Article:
For concept, just like spoken language” (page 115).

For many years, there has been misconceptions about American Sign Language creating confusion about what ASL is and is not. Sadly, Deaf people are seen as people who can not read or “speak proper” English because ASL is their primary language. However, many don’t know that ASL is an actual language people can express thoughts and ideas like any other language we hear today. In the book “Introduction to American Deaf Culture”, “ASL is recognized and accepted by the majority of linguists and the academic community as a legitimate language, with the ability to express any thought, idea, or concept, just like spoken language” (page 115).  ASL has a completely different grammar structure than English, such as the signs were English words and grammar on the hands. Each language can not be exactly translated over and ASL follows the same rules. For example, in english I would say “I am going to the store” but in ASL I would say “Me store go to” (subject + object + verb). Another example, in english “send the letter” but in ASL “letter send” as the noun comes first than the verb. The last example, the question comes last in ASL so in english it is “who is the boy” and in ASL its “boy who?”.  
Another myth is that every county has their own independent sign language such as, Italian Sign Language, Mexican Sign Language, Swedish Sign Language, Japanese Sign Language, French Sign Language etc. Each language community has its own meaning that is understood within that specific language. For example, the English word “red” in ASL “RED” and in Mexican Sign Language (LSM) “ROJO” all mean the same thing but it understood to the specific language community.  This is just one example of how this language is used, however as any other language, ASL evolves and adds new terms and change. For instance comparing ASL and LSF, “HELP and AIDER used to be produced identically, but while ASL HELP has moved its location to the body’s center, LSF AIDER kept its location at the elbow” (page 116). This does not stop or limit its actual meaning of the word “help”, whats important is we’re still able to express thoughts, ideas, and feelings.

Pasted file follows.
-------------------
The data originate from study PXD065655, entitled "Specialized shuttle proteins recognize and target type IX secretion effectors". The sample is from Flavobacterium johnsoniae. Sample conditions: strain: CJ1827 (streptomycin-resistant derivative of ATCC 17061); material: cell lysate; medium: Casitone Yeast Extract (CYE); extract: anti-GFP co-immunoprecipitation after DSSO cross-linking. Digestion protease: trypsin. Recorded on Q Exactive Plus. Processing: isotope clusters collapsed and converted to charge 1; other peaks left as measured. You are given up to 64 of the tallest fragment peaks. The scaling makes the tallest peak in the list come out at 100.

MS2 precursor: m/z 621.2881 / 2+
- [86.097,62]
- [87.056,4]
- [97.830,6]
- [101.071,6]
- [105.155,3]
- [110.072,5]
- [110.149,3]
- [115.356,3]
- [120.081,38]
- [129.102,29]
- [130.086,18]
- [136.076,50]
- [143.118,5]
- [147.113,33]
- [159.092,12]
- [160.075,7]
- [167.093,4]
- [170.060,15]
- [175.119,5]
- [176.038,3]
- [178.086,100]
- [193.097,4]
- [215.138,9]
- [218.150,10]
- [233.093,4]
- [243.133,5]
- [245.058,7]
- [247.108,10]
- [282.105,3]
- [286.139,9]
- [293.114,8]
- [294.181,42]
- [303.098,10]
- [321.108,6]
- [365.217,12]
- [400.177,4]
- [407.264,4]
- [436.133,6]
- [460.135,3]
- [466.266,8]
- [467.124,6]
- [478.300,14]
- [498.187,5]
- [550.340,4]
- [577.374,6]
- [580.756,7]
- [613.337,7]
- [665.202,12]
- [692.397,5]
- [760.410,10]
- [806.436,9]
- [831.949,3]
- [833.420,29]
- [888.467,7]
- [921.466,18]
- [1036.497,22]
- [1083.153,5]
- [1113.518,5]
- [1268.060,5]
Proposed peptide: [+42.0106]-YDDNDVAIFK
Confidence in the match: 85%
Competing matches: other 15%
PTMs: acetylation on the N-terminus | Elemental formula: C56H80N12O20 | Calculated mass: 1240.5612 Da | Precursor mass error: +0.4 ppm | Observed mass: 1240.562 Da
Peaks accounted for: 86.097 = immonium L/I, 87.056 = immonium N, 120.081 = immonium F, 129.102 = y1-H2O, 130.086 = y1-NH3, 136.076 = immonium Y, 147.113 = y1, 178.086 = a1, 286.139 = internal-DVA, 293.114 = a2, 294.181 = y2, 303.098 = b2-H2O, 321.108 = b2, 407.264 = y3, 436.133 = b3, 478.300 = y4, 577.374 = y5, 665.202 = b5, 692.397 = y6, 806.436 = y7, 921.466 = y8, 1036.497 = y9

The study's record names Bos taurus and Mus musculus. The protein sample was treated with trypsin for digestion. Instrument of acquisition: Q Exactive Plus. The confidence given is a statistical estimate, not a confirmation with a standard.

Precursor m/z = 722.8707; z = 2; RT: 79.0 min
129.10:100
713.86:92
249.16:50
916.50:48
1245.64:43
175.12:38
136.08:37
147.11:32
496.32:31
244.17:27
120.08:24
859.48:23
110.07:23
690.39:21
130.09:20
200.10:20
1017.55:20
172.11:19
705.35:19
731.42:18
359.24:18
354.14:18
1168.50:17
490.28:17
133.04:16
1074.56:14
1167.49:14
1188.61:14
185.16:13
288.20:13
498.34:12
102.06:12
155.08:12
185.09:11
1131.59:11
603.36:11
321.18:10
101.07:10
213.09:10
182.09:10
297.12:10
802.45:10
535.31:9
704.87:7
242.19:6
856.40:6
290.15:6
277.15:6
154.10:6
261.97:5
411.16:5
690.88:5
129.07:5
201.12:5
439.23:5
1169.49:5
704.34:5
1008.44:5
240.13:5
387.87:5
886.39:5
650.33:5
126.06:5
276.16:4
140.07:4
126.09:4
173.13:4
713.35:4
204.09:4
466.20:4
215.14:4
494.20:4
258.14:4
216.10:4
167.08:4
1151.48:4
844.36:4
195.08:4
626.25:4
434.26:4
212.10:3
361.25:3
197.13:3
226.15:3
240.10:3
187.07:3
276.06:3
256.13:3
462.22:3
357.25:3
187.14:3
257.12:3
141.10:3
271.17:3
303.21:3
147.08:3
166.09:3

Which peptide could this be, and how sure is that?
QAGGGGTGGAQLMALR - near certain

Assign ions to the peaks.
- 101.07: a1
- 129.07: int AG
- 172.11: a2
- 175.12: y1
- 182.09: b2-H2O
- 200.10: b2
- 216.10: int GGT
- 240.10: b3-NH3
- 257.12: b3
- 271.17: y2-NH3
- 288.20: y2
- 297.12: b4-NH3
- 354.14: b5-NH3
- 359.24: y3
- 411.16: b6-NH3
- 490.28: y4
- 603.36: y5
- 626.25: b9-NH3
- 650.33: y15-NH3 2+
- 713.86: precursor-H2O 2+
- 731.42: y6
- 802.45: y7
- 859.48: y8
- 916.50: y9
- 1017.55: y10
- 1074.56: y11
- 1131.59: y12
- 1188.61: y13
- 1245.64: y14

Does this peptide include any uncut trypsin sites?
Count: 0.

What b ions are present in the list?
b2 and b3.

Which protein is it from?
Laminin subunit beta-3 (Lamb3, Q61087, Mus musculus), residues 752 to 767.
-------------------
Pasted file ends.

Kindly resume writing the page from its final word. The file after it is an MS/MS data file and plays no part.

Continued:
Lastly, some other misconceptions I came across are when you marry a deaf person, you will have a deaf child, or hearing parents who have children who are deaf should know sign language, or Deaf people can not use the phone, or Deaf people depend on hearing aids, or Deaf people can not enjoy music. These myths are all